Monday papers: Egypt’s stock market loss of LE12bn in 24 hours

The unfolding Greek financial crisis hit Egypt’s stock market yesterday, with the EGX index dropping by five percent, the largest single-day drop in two years, reports Rose el-Youssef on its front page. The index lost a total of 360 points to close out the day at 6756, a total loss of LE12 billion.

Al-Ahram and Al-Akhbar lead with President Mubarak’s request to decrease traffic in Egyptian streets. According to the papers, possible plans include developing public transportation, extending the metro to Nasr City and Heliopolis, and building a bridge between the two sides of the ring roads. Al-Gomhurriya reports that LE22.5 billion has been budgeted for the traffic-reduction project.

Al-Shorouq reports on a meeting yesterday of the parliamentary committee on labor in response to ongoing labor strikes. Finance Minister Youssef Boutros-Ghali agreed to raise pensions from 15 to 22 percent of employees’ basic salaries, despite calls by some committee members to increase pensions to 25 percent of basic salaries.

With not all of their demands met, some workers are still on strike in front of the People’s Assembly headquarters, reports Al-Shorouq, while both Al-Shorouq and Al-Akhbar mention that workers from the Land Improvement Company left their sit-in yesterday after receiving permanent work contracts.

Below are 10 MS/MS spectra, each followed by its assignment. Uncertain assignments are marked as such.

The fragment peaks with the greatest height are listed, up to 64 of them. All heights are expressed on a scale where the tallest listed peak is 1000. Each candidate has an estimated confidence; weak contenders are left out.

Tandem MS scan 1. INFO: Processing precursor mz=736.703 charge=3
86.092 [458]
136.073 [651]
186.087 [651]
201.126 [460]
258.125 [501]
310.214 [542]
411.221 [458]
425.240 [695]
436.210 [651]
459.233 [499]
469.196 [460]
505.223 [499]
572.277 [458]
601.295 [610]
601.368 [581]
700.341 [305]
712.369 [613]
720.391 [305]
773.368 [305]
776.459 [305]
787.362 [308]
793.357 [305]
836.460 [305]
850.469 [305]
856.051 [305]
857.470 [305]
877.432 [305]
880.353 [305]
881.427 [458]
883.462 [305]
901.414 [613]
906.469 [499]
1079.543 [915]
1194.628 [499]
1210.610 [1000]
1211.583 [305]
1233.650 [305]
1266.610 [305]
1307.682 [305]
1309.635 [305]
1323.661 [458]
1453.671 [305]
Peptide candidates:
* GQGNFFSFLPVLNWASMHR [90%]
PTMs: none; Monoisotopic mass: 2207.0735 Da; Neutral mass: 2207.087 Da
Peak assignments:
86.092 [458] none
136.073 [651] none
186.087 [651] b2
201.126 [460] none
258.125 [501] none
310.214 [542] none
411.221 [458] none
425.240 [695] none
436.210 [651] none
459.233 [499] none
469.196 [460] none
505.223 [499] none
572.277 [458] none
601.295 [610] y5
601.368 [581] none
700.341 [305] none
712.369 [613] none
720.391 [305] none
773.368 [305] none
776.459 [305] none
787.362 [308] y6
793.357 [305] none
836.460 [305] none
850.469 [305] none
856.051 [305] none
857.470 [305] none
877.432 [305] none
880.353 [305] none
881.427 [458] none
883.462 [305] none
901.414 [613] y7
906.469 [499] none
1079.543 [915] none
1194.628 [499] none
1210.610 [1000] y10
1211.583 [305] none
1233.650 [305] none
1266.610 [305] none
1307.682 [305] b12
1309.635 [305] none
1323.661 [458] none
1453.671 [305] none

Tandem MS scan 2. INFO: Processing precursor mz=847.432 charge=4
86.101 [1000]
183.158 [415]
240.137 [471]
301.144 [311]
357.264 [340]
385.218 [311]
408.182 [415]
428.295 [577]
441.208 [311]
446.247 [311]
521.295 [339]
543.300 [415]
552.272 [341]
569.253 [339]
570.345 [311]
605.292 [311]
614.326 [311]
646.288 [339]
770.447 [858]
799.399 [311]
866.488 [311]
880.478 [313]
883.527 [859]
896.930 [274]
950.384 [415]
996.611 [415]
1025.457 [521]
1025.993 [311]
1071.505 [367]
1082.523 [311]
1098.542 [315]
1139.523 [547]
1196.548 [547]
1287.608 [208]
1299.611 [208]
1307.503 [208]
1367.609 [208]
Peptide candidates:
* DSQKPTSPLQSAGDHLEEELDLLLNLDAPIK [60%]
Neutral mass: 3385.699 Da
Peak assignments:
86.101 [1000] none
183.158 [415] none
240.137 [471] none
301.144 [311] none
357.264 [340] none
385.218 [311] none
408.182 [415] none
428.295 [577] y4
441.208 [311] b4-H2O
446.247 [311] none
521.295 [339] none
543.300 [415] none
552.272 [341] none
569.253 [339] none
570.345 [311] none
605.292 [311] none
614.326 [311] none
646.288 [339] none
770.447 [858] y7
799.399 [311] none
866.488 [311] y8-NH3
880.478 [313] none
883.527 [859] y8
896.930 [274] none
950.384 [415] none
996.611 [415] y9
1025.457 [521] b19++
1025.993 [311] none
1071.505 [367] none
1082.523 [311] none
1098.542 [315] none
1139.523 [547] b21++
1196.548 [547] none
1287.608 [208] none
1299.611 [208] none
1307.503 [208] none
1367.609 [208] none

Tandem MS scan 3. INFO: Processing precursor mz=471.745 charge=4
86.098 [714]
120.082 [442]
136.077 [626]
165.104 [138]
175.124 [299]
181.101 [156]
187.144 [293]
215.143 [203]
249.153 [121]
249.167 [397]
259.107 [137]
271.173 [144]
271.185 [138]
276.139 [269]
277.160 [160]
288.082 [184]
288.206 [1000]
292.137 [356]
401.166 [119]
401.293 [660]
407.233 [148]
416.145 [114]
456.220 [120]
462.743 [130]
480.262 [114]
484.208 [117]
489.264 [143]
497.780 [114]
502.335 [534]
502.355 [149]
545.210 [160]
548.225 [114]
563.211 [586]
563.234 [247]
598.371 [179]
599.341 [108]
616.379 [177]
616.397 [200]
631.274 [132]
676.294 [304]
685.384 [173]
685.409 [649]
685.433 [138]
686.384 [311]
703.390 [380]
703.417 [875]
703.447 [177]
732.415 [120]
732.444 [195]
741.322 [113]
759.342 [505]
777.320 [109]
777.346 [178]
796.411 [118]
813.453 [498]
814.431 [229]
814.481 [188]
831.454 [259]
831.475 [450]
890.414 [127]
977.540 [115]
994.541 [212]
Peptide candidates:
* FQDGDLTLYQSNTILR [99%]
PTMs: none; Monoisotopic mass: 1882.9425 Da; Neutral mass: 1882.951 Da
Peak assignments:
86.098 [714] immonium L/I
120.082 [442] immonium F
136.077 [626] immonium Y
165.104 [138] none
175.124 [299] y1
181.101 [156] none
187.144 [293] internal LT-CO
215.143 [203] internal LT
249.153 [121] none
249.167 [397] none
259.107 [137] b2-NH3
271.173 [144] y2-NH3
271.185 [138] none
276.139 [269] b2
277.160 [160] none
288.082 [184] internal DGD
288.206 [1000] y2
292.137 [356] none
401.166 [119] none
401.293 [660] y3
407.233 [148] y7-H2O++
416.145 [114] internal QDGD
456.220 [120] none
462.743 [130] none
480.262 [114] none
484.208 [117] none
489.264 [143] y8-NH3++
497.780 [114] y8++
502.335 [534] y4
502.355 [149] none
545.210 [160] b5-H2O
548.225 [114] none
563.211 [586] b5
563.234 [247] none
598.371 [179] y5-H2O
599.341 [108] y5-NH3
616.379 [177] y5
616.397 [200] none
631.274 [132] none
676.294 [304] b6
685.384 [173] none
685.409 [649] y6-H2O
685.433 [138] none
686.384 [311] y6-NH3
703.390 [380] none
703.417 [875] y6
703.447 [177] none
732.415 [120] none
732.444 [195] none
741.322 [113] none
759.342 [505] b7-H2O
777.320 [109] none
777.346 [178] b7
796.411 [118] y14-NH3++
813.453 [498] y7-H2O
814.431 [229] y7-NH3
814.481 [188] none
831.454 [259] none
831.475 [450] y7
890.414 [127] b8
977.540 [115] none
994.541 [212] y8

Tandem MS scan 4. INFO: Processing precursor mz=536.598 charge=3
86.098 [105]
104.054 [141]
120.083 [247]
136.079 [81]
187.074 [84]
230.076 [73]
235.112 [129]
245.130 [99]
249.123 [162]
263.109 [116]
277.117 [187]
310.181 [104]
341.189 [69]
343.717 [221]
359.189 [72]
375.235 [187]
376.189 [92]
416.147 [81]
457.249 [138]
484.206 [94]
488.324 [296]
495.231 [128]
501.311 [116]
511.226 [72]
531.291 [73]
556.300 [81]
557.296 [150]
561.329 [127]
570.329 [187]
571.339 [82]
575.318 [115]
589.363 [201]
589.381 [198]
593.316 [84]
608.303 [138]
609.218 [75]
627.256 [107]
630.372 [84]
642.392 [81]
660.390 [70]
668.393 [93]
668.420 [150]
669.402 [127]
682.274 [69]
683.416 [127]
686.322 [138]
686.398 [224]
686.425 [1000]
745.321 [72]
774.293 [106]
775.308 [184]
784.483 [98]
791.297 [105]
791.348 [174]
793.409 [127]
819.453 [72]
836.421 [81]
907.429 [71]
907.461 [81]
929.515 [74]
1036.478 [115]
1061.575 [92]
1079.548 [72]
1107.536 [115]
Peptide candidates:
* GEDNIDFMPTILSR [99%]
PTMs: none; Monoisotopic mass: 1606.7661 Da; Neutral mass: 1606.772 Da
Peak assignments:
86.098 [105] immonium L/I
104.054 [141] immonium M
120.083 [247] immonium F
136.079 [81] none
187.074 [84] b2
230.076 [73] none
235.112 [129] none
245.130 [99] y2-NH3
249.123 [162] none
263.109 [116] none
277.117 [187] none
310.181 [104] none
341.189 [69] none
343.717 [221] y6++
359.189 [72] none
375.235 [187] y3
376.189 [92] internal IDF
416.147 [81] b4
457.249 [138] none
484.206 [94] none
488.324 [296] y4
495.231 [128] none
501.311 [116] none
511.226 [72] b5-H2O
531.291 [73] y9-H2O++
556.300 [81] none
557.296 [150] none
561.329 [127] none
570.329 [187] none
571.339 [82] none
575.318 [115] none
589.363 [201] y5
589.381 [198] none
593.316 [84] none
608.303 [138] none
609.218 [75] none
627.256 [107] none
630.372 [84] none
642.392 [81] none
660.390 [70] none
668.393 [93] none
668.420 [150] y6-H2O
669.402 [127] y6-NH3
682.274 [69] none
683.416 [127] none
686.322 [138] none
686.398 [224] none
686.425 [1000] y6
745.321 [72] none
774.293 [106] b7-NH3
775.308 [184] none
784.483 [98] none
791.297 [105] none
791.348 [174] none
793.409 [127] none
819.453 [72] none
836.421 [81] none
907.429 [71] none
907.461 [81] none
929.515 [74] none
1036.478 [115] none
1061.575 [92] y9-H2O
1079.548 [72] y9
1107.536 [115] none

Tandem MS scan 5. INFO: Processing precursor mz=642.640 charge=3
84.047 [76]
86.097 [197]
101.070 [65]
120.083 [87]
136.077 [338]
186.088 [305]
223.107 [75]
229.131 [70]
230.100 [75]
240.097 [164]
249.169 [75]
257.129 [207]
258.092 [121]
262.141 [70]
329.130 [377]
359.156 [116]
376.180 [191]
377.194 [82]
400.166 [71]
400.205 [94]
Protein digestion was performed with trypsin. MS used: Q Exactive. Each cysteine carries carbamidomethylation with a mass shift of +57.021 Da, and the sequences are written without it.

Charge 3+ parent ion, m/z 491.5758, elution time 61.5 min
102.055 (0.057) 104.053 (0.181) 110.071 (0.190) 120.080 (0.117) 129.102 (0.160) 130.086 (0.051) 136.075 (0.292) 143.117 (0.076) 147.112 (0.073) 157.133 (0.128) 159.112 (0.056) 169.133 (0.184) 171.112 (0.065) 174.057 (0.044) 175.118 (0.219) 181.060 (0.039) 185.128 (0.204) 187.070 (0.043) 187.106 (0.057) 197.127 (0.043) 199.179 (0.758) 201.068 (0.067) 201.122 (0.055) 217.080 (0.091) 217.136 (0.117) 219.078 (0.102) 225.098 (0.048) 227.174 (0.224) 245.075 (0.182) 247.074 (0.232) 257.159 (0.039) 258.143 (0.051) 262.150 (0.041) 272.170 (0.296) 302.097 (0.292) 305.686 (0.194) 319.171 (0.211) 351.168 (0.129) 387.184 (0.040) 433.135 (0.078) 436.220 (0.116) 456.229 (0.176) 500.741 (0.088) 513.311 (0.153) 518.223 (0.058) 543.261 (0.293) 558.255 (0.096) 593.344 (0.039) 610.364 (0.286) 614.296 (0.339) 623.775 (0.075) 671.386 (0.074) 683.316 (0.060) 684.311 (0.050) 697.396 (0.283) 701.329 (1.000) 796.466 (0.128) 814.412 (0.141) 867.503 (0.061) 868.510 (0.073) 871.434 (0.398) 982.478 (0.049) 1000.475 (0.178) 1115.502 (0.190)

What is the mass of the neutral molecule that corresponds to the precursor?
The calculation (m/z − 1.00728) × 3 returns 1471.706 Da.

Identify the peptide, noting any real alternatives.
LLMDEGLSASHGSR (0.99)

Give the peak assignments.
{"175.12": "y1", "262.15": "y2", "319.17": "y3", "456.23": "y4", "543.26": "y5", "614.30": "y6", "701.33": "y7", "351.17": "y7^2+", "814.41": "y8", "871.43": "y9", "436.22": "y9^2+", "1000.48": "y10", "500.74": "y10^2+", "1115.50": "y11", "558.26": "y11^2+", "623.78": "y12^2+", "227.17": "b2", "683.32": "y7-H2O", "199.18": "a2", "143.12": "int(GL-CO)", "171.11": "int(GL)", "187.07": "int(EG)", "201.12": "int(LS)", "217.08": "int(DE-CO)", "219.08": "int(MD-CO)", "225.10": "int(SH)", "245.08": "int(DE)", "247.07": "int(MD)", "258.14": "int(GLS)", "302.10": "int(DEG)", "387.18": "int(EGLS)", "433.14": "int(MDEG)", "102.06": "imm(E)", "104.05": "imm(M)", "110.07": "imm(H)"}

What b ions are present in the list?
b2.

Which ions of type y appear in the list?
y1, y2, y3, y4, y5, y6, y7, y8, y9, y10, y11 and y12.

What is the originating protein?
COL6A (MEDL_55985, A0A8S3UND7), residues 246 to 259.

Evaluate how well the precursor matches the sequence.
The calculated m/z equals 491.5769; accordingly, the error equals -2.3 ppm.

Nearly all newspapers report on Shura Council elections, which are scheduled for June. The ruling National Democratic Party will field about 50 percent of its current council members, according to reports. Their identities remain secret, but a woman and three Coptic Christians are reportedly on the list.

Al-Shorouq notes that the Muslim Brotherhood will field 14 candidates, while Al-Akhbar highlights that President Mubarak has signed off on the nomination of 88 candidates from his party. Safwat el-Sherif, the Shura Council speaker, has assured transparency and compliance with Egyptian law.

Meanwhile Al-Wafd leads with news that Transparency International, an international anti-corruption organization, has conducted independent assessments of the National Integrity System in Egypt and reported that the absence of political management is the behind corruption in this country. The weakness of governmental organizations and auditing systems have made bribery widespread, Al-Wafd cites the report as saying.

Egypt’s newspapers:

Al-Ahram: Daily, state-run, largest distribution in Egypt
: Daily, state-run, second to Al-Ahram in institutional size
: Daily, state-run
Rose el-Youssef:
 Daily, state-run, close to the National Democratic Party’s Policies Secretariat
 Daily, privately owned
Daily, privately owned
 Daily, published by the liberal Wafd Party
 Weekly, published by the Arab Nasserist party
 Weekly, privately owned
Sawt el-Umma:
 Weekly, privately owned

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